In addition, without any display of envy or superiority, he encouraged and complimented other players on and off his team to do their best–something I think we can apply to being authors.

    • That’s so true, Truant. I think it was Truman who said, “It is amazing what you can accomplish if you do not care who gets the credit.” Brady exemplified that. He had the respect of his team, which is why when, on occasion, he had to get in someone’s grill, they’d listen.

  4. That Falcon game was unbelievable! We had so many great years with Brady, and it broke my heart when he left the Pats. But because of his humanity and skill, he continued to be an inspiration, on and off the field. Numerous parallels to writing exist, as you expertly pointed out, Jim. The top being perseverance. Brady never listened to the critics who listed all the reasons why he couldn’t get the job done. Their doubt fueled him to do better, learn more, reach higher. And he proved them all wrong. If we can walk away with only one lesson from the GOAT, it’s to believe in ourselves. Dreams really do come true…

    I see a lot of Brady in Mac Jones. It’ll be fun to watch him grow. ?

    • Right on, Sue. Believe in yourself. Trust yourself. Do the work, get feedback, but always believe.

      You enjoyed a lot of great years with Brady. Who knows about the new kid with the old coach (whom Rams fans affectionately call The Prince of Darkness)? And I hear there’s a kid up in Buffalo who might have something to say….

  5. This is great wisdom for writers, Jim. I agree with it all.

    Study (AKA “the Path of Craft”) has really helped me on my writing journey. The fact that there’s always something else to learn is actually very motivating.

    Discipline (AKA “Showing up every day”) has produced results. It isn’t just day to day, either, but week to week, and month to month. Is it easy, often not, but it’s worth it because we have stories to create and share. That matters.

    Coming back from a setback is one of the great things about being a writer, especially an indie—we never have to quit. We’re always in the game as long as we want, and we can play for life as writers. Personally, being found slumped over my keyboard at age 101 would be a good way to go.

    Control your messaging for sure. Consider what you want to represent and what really matters in connecting with strangers. Being angry, for instance, is the last thing I want to be on social media.

    I’d add the time honored wisdom to focus on what you can control rather than worry about what you can’t. You can control all of the above points, as well as what goes on between your ears. You can’t control how your work is received once you’ve released it. You can set up a good reception by doing your best, and also by working on marketing etc. But the outcomes of all of that are outside of your control. You only control the work you put into it.

    Thanks for a very motivating post! Time for me to suit up and hit the writing field for a short morning session. Have a great Sunday!

    • Thanks, Dale, for the reminder of the wisdom of the stoics. Really key to the mental game of writing.

      And I have a lot of writer friends who were escorted out of the Forbidden City who now have second and profitable writing lives as indies. It’s the greatest time on earth to be a writer!

  6. “Inherent talent is obviously a plus, but hard work and dedication will take whatever talent you have to its fullest expression.”

    Wise words, Jim. I’ve known many talented writers who wrote brilliantly but gave up and never published their wonderful stories. If only they’d hung on longer…

    Just saw AMERICAN UNDERDOG yesterday about QB Kurt Warner. A bit schmaltzy but it’s an uplifting story of staying power and overcoming obstacles.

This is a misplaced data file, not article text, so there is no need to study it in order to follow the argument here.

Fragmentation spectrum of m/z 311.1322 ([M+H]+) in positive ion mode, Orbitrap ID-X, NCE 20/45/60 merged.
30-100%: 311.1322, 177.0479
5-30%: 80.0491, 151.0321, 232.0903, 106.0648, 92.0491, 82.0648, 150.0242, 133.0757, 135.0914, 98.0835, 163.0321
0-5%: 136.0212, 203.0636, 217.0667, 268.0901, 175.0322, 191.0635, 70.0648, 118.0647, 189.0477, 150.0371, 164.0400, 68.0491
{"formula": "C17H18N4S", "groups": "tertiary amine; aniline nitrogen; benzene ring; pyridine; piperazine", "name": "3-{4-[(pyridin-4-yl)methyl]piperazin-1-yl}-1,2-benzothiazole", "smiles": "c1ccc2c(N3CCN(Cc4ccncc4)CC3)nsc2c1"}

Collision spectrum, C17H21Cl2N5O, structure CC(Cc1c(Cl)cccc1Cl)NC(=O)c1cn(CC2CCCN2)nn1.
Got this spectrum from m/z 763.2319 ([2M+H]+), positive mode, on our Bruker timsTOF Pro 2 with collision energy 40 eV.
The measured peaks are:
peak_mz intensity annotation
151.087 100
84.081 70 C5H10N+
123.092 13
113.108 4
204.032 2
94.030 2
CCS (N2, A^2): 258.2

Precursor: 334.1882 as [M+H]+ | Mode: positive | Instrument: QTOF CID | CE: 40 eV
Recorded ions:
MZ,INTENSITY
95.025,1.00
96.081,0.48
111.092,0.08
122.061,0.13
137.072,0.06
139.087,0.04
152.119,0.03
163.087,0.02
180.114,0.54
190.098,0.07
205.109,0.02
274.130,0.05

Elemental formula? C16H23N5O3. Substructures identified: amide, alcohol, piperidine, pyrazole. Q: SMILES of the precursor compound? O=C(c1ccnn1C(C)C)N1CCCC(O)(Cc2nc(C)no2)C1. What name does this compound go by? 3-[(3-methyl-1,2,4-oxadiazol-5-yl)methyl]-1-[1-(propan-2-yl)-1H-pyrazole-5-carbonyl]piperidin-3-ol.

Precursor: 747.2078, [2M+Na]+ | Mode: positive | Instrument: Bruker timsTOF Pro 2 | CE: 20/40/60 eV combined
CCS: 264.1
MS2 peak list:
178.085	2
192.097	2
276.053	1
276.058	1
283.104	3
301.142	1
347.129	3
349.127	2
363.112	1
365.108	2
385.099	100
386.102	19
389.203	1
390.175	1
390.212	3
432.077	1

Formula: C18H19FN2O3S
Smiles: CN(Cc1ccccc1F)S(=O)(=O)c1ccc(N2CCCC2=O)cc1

• Debbie, I too have seen some really talented writers go nowhere for lack of discipline and humility (i.e., not admitting they still had things to learn). Brady certainly never, ever thought that way.

      Ah, the Kurt Warner years were wonderful. “The Greatest Show on Turf” we called it. And truly an inspiring story of never giving up the dream.

    • Debbie, that’s a really good point about never giving up! I’ve also known some very talented writers who let the demons of self-doubt and inner criticism stop them. To quote Galaxy Quest, “Never give up, never surrender” 🙂

  7. My brief sidetrack to deal with audiobooks is over. Thanks for the shove to get back to the new book, although your examples have given me a severe case of Imposter Syndrome.
    Time to get the BandAids back on the fingers and hit the keyboard. I learn best by doing.

  8. “Study is an X factor.” So true. I was fortunate that one of the first two craft books I read when I began this journey was “Plot and Structure.” It convinced me that hard work and knowledge of the craft would enable me to be successful. (Thank you, JSB!)

    But avocado ice cream? Does Kroger carry that?

  9. Jim, I’ll say “no” to the avocado ice cream but “yes” to your other points. Thanks..

  10. After success and great reviews, a writer shouldn’t believe they are above what editors say because they often end up with bloated and self-aggrandizing books. In the words of kids today, they don’t think their poop stinks.

    They should not Monday-morning quarterback their earlier works in public. No, JK Rowling, we don’t want to know that Hermione should have married Harry. That just screws with our perception of your books and trust in you as a writer.

    And for the love of all that is sane, don’t spout off about your views on very sensitive topics unless you want to destroy your career.

  11. Jim, terrific post. I want to post sally Jenkins recent article about #TB12. Basically, he saw a shrink who got his head straight, then worked his butt off. His excellence was no accident.

    “On draft night, he sat for hours as team after team passed on him, and the insult and injury of it could still make his eyes well up years later. “I just remember thinking, whichever team picked me, I was going to make the other 31 regret it,” he once said on his TB12 website.”


  12. I’m not the biggest football fan, but I’ve admired Tom Brady for several years.
    I know a lot of good writers who wanted ‘to have written’. They never finished a book or even a novella because they never had the discipline to show up every day to write. And who never pushed themselves to get their word count when the words wanted to run the other way.

  13. I’m in mourning that the GOAT is gone, but he’s hardly forgotten. What a joy it was to watch him on the field. My son and grandson saw him play in Tampa over the Thanksgiving weekend. My son, who is not easily impressed, said TB took the field, a “presence,” son said. That’s what Tom said to me: Take over your craft and be present…..Thanks for the post. Love it.